Strategic sustainability services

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Our strategic sustainability services have three broad components to help clients address emerging sustainability issues:

  • Sustainability measurement and valuation

    In today’s business environment, CEOs and CFOs need a broader understanding of value. This extends to various stakeholder groups and includes non-traditional impacts, including social, economic and environmental. This is critical because traditional valuation methodologies are failing to sufficiently capture modern business issues including:

    • Hidden business risks: impacts of supply chains that aren’t resilient
    • Deliverability of strategy: business models unsustainable in the 21st century
    • Stakeholder sensitivities: Governments or the media penalising companies for not understanding stakeholder needs
    • Access to capital and markets: Investors’ loss of trust in management.

    Critically our approach is based on developing a deep understanding of how stakeholders derive value from the positive and negative impacts of an organisation’s activity. This enables it to identify and measure value from the perspective of the stakeholders who have the most influence e.g. governments, employees, suppliers, communities.

    We believe businesses need better tools to make more informed decisions. Business risks and issues are changing quickly, and organisations whose decision making processes do not change risk being left behind.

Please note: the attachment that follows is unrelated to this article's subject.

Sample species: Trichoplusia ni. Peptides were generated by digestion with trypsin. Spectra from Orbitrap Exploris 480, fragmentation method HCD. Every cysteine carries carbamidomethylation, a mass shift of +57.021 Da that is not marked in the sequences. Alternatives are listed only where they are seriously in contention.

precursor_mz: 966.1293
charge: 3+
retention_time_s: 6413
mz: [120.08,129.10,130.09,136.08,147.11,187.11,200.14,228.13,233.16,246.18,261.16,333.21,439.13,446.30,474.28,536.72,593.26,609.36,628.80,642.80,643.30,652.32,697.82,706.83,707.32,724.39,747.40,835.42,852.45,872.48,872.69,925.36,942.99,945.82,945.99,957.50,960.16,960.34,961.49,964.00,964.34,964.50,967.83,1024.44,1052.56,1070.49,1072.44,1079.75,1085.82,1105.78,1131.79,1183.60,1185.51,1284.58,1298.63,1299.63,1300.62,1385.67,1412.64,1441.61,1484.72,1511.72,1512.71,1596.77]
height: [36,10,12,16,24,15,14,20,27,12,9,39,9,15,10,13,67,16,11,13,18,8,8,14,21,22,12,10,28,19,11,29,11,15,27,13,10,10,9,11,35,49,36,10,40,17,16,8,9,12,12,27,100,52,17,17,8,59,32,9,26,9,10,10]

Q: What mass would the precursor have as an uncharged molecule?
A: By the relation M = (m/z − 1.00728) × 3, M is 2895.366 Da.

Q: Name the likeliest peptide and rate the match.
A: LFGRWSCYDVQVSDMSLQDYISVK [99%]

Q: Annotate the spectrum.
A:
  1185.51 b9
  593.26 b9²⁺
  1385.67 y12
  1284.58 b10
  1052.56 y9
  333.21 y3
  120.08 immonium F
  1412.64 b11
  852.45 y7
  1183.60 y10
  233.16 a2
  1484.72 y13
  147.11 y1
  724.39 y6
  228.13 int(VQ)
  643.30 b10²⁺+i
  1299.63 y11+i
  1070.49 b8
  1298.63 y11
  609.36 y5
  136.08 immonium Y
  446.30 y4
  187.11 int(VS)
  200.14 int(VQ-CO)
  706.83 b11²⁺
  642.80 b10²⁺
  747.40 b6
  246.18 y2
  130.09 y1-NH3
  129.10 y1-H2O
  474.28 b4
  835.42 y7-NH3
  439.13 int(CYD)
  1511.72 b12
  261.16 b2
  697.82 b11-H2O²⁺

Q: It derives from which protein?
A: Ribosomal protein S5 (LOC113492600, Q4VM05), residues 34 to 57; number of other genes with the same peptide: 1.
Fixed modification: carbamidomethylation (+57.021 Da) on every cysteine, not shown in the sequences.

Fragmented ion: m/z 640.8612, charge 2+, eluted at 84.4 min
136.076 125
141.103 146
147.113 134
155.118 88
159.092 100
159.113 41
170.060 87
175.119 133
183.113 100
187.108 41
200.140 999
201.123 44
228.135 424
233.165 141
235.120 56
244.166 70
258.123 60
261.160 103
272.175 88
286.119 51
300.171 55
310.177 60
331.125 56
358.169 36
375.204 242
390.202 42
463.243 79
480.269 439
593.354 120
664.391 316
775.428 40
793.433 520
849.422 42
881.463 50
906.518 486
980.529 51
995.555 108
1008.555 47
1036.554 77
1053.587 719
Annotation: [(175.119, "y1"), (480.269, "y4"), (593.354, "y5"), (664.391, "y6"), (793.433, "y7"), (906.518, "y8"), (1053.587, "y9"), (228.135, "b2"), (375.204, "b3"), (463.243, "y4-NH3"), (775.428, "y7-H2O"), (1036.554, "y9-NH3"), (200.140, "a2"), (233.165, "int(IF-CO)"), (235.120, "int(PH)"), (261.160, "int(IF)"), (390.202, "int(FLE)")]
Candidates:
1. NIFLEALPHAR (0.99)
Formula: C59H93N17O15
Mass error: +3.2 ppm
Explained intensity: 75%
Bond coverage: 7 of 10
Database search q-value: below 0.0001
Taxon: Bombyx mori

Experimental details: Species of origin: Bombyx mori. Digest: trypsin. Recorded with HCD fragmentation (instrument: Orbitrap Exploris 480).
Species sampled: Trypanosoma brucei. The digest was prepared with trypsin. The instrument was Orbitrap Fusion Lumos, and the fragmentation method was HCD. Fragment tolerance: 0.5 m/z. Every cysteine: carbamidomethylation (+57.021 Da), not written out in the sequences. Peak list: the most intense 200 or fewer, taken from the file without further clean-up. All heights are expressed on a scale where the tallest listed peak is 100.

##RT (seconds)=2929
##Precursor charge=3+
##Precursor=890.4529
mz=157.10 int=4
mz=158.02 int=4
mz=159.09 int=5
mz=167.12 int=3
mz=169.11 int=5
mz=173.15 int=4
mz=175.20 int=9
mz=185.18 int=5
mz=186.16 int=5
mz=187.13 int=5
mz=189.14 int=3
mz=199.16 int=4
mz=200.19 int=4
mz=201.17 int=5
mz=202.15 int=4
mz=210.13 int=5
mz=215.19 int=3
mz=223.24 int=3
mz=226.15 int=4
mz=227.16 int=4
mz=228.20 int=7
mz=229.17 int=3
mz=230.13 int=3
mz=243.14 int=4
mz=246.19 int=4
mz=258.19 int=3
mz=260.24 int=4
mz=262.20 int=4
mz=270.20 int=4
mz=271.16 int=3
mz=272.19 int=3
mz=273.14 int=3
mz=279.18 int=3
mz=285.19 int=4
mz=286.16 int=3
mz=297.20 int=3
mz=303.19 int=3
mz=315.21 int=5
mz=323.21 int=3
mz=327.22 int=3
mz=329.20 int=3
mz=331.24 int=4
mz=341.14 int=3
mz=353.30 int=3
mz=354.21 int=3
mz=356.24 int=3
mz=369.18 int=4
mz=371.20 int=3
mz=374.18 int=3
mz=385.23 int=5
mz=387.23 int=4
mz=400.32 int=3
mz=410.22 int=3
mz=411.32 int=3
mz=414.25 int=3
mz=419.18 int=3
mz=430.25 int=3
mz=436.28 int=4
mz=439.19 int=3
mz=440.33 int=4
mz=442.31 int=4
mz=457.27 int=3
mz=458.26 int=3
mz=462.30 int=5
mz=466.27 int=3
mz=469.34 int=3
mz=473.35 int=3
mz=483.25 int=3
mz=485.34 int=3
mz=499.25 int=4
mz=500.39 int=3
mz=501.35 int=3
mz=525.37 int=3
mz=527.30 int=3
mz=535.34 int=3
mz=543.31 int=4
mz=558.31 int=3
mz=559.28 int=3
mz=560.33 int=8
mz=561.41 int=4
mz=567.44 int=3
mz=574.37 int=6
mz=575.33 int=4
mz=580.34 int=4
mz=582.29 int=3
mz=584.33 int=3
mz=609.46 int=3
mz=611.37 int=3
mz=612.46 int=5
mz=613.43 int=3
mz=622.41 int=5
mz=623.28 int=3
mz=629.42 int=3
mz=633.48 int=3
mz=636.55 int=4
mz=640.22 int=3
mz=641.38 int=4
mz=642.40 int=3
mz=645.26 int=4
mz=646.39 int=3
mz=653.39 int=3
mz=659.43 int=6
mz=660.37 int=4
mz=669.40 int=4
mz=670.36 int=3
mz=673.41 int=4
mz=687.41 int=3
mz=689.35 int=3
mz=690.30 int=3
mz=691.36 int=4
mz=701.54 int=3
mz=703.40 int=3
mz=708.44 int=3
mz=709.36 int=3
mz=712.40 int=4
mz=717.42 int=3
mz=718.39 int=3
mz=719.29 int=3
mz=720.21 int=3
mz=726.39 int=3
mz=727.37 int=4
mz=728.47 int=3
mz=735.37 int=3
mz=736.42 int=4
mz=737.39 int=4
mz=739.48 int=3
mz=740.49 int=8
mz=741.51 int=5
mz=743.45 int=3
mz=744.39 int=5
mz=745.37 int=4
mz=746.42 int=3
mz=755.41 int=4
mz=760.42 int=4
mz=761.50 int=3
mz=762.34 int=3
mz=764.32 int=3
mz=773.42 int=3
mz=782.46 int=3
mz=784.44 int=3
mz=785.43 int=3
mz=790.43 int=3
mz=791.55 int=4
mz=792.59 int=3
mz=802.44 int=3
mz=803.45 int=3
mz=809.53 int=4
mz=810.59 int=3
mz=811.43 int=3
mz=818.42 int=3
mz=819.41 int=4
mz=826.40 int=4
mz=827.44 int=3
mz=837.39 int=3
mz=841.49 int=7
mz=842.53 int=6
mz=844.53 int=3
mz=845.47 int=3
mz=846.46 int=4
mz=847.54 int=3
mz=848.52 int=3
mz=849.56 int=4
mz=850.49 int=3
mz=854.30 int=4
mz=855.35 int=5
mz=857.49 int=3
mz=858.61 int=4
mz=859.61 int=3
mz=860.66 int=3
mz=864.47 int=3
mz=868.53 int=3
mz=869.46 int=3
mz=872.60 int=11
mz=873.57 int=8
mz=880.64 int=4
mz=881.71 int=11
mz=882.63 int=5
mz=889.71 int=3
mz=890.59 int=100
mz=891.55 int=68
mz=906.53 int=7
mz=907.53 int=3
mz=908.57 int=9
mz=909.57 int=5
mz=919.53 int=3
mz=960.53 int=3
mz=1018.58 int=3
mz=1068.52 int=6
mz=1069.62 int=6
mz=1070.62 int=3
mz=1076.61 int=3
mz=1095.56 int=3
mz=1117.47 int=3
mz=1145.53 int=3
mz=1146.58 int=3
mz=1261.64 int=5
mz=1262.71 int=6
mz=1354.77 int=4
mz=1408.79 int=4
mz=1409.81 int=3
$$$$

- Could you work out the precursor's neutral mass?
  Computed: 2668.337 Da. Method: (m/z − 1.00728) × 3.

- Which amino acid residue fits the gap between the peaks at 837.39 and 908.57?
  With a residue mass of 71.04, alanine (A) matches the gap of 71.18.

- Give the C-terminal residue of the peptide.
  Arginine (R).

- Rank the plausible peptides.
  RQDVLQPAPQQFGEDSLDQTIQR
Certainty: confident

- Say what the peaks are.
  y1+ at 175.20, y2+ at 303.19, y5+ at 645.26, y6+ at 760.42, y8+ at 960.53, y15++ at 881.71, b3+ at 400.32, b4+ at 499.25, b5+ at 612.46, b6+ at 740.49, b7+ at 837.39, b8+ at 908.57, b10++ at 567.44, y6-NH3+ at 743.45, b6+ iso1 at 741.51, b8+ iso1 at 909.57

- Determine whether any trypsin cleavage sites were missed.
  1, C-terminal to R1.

EY – Sustainability measurement and valuation

  • Sustainable Development Goals alignment and measurement

    Our Services include:

    1. Supporting business understand the linkages between sustainability performance, value creation and the successful delivery of business strategy
    2. Developing frameworks, input and outcome KPIs to support value measurement
    3. Developing models to demonstrate the financial impact of strategic environmental and social issues.

    The Sustainable Development Goals

    On September 25th 2015, 193 world leaders committed to 17 Global Goals which, if successful, would achieve 3 extraordinary things in the next 15 years: end extreme poverty; fight inequality and injustice, and fix climate change.

    Business leaders need to have a clear understanding of which of the 169 targets they can influence, and develop new partnerships and strategies to achieve both business and Global Goals, and work out how to measure their impact, in a commercially rational way.

    • The 17 goals and 169 targets are hugely ambitious, unwieldy and in places unclear. However they indicate a change of direction towards development financing which has measurable benefits for all and therefore to which more actors will be expected to participate. We believe there are a number of implications:
      • Increased financial expectations on companies from host governments to address the agenda
      • Increased social expectations on companies from governments and civil society.
      • Changes in tax regimes to fund some of the costs
    • Countries will be encouraged to develop national responses to the implementation of this agenda and to conduct regular reviews of progress.
    • The UN body, the High-level Political Forum on sustainable development will monitor progress every four years, so countries will need to report on progress, the private sector will play a role in reporting on their impacts and outcomes.